Shoppers on Amazon may find Sony headphones at 46% below retail price, or orthopedic dog beds at 50% below retail price, but as many have learned, some of those deals are too good to be true.
As the online retail giant grows, so has the number of scammers who entice customers with low prices only to deliver counterfeits or, in some cases, nothing at all. Such schemes leave customers duped, and place both sellers on Amazon and the company itself in a constant battle to rid the marketplace of scammers.
It's a well-known problem both to the company and to sellers on Amazon, which they say hasn't effectively addressed the issue. "It really is a game of cat and mouse," James Thomson, a partner with the consultancy Buy Box Experts who previously worked for Amazon, told BuzzFeed News. "As soon as Amazon sets up a way to identify these sellers, they have a way to get around it."
Typically a new seller, known in the Amazon universe as a "just launched" seller, enters Amazon and within days has hundreds to thousands of listings. The scammer offers a steep discount on products compared to current prices. But customers either are sent a counterfeit or never receive a package at all. By the time Amazon shuts down the profile, the scammer has likely already made many sales.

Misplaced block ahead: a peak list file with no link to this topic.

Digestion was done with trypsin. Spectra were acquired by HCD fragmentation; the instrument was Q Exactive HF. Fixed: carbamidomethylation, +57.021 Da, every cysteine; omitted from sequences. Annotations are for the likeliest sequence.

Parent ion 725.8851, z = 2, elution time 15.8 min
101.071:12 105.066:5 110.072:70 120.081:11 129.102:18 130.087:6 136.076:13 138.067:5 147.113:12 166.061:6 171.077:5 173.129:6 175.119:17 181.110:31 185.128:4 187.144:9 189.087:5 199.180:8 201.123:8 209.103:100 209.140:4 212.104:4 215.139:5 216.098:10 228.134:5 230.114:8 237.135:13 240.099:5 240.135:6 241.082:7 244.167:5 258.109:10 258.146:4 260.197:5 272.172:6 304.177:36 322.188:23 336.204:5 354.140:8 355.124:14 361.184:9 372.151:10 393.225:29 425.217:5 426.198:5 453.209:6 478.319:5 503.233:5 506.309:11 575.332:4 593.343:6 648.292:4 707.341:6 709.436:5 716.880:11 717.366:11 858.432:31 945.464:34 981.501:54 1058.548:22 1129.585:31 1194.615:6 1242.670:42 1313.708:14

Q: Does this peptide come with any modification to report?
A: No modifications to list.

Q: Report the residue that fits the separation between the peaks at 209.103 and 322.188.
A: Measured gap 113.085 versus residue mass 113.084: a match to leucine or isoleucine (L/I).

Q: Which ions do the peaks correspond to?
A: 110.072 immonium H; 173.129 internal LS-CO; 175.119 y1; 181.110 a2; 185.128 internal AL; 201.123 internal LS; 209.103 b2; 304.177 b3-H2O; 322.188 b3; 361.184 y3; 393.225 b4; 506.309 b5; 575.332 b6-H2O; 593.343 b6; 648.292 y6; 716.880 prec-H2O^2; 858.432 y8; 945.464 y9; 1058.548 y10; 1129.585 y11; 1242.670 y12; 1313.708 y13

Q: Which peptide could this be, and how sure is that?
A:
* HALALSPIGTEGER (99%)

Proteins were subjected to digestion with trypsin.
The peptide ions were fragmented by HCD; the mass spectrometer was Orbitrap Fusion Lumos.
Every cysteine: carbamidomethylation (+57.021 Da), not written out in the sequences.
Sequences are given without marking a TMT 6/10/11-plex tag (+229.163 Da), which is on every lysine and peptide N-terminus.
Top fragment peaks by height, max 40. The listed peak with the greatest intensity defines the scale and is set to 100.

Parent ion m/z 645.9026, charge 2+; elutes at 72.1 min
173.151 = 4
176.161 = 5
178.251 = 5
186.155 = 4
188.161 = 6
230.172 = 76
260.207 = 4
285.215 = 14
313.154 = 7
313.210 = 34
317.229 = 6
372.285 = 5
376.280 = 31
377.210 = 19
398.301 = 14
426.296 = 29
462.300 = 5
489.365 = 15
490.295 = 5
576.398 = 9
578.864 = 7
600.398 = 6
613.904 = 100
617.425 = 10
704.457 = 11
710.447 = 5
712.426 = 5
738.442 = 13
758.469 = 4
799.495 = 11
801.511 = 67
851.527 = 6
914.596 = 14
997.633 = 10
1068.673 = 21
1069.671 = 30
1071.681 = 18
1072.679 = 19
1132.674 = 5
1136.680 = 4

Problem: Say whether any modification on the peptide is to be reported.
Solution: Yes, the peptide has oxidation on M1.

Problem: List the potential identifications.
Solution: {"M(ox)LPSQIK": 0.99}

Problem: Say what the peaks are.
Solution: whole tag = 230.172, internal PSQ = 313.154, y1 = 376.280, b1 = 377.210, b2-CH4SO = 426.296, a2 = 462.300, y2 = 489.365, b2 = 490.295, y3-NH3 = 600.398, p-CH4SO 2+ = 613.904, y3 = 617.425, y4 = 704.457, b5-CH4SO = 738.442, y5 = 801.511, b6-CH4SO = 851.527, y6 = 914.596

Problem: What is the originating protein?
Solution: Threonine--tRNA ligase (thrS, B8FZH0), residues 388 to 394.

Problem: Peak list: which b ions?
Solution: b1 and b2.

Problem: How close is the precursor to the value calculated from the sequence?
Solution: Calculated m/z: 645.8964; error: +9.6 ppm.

Rob Ridgeway, a board game seller on Amazon who estimated he's lost thousands of dollars in sales to fake sellers, said he has filed numerous reports to the company about fraudsters claiming to sell his product, but the company hasn't adequately addressed the problem. "I continue to play 'whack-a-mole,' trying to remove fake sellers," he said.
Amazon told BuzzFeed News in a statement that it "does not tolerate fraud," although it declined to provide details about what actions it is taking in order to keep bad actors from circumventing these systems. "In the event that sellers do not comply with the terms and conditions they've agreed to, we work quickly to take action on behalf of customers."
Ultimately, it's the company that absorbs the cost of fraud on the marketplace through its "A-to-z guarantee," which refunds customers who did not receive their products or who buy products that were misrepresented.
But as the marketplace grows, the company's losses to cover scammed customers increases with the risk of fraud.
Amazon said in its 2016 annual report that it "may be unable to prevent sellers from collecting payments, fraudulently or otherwise, when buyers never receive the products they ordered or when the products received are materially different from the sellers’ descriptions." As its seller sales grow, "the cost of this [A-to-z] program will increase and could negatively affect our operating results," it added.